That said, his stance on abortion– upholding the Hyde Amendment (which prohibits use of federal funds for abortions with the exception of rape, incest, and the life of the mother) more specifically– troubles me.
Also, Biden recently “elicited confusion” — as The Daily Beast’s Emily Shugerman puts it— because, before changing his official stance today, he had voiced his support for abolishing the Hyde Amendment.
The Biden campaign says he misheard this woman on the ropeline and thought she was referring to the Mexico City rule
(The so called “Mexico City rule,” as Planned Parenthood website explains, “prevents foreign organizations receiving U.S. global health assistance from providing information, referrals, or services for legal abortion or advocating for access to abortion services in their country — even with their own money.”)
I cannot help but wonder, is this really what Biden thought?
While I don’t mean to doubt his honesty or his sharpness of thought, I ask because I’m not sure why he thought she was referring to the “Mexico City rule.”
The ACLU activist, who goes by Nina according to the ACLU tweet sharing the video– did ask Mr. Biden rather directly, “Will you commit to abolishing the Hyde Amendment which hurts poor women and women of color?” and he really had absolutely nothing to say about this policy other than to immediately emphasize how he’s “got a near perfect voting record my entire career” and to add “Right now it can’t be, it can’t stay. Thank you,” and then he walked away.
How aware was Mr. Biden of this specific interaction, and how genuine? To me, it comes across as (though I cannot prove it is) insincere, as if he was sort of mindlessly going through the rhythms of shaking hands, saying hello, and quickly acting on hasty guesses as to what he thinks the people want to hear.
Not that this is a unique problem among politicians and not that Biden should be singled out as the only one guilty of this. Still, between the dynamics of Trump’s electoral success in 2016 for appearing “different,” and Hillary Clinton’s failure in part for seeming like more of the status-quo, one would hope Democrats and sympathetic #NeverTrumpers have learned that politics in the last few years has been changing drastically. Likewise, the kind of politicians we are in need of has been changing.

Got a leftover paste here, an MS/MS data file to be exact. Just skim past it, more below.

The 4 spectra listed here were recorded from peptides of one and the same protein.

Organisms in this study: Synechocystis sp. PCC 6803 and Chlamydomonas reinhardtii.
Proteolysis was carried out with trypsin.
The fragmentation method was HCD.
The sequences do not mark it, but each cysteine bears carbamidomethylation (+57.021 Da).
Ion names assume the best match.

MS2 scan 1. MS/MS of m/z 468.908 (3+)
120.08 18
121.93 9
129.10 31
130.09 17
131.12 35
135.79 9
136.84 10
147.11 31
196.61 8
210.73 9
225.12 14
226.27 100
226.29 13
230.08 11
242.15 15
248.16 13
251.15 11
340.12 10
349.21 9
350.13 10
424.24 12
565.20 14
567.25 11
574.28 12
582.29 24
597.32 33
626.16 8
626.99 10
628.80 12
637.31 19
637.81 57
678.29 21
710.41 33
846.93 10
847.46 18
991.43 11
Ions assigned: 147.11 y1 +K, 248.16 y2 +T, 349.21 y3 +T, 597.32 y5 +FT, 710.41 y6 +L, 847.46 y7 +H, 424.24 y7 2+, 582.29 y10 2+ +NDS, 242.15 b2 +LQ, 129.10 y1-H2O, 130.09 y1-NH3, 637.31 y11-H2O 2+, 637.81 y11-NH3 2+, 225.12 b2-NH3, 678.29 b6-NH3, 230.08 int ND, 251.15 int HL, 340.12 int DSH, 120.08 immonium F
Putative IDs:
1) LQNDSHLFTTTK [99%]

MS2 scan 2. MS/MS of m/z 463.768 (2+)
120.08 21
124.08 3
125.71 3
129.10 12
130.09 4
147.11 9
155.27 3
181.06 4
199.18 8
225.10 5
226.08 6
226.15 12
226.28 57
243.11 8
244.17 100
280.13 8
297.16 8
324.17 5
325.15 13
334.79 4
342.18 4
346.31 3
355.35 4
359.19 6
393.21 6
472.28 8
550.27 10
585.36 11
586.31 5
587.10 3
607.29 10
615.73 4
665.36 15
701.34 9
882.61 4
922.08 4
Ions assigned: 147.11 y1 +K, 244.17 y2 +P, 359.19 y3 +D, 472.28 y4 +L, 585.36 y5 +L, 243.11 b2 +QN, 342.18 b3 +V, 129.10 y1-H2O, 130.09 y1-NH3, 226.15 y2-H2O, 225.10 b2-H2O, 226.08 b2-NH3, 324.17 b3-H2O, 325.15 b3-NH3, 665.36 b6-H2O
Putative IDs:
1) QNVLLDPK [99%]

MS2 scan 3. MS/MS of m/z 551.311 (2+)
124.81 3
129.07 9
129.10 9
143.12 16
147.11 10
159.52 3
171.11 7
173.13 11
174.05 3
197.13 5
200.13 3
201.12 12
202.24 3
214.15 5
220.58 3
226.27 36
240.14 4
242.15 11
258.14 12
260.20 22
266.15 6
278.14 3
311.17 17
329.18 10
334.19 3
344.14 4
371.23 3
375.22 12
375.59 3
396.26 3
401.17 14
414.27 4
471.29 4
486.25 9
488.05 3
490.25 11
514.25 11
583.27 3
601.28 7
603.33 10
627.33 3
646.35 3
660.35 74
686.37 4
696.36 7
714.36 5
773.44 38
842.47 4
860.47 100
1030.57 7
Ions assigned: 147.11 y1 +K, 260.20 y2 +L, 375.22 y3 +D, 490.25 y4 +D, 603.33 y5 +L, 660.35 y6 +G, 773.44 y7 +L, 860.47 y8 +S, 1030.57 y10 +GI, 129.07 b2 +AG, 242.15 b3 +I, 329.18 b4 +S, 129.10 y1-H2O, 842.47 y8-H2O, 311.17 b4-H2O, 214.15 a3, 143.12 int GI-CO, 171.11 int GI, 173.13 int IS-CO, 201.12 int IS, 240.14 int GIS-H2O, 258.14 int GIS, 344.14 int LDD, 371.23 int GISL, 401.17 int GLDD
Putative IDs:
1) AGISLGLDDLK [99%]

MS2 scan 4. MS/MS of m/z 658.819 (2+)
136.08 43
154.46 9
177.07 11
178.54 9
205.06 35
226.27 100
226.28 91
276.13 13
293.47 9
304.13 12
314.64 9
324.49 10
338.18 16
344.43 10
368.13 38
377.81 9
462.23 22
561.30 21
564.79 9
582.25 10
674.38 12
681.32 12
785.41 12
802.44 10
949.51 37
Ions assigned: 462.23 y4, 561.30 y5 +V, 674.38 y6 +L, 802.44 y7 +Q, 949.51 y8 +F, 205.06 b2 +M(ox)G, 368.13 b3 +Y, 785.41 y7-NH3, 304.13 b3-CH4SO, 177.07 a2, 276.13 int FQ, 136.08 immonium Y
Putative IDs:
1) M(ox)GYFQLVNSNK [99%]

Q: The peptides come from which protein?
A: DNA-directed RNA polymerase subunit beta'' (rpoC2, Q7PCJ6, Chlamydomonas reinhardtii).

More disconcerting though than Biden’s inability to appear especially genuine and cognizant of what he’s saying and who he’s saying it to is that his belief in upholding the Hyde Amendment disadvantages women who don’t earn much income.
As the Planned Parenthood website says, “When policymakers deny a woman insurance coverage for abortion, she is either forced to carry the pregnancy to term or pay for care out of her own pocket.”
Biden’s position is thus an affront to efforts made both by women’s advancement in society and efforts to promote the well-being of the economically insecure. Moreover, along with the basic unfairness of the policy, it contradicts conventional Democratic values.
Kirsten Gillibrand and Elizabeth Warren are quite savvy and pro-active on this point. Of the 20 plus candidates running in the Democratic Presidential primary, along with the 89 year old former Senator from Alaska– Mike Gravel (who is not making a substantial splash in the polls)– these two are the boldest when it comes to their protectiveness of abortion rights, making it clear that they believe it ought to be a matter of law that women be permitted to have abortions should they so choose.
In the process of evaluating Democratic candidates in the midst of this primary, Gillibrand and Warren put their exceptionalism thus far on full display. In contrast, Biden, the mainstream media sweetheart, seems to be either somewhat confused, trying too hard to play politics, or simply fails to demonstrate his awareness of the consequences of his continued support of the Hyde Amendment.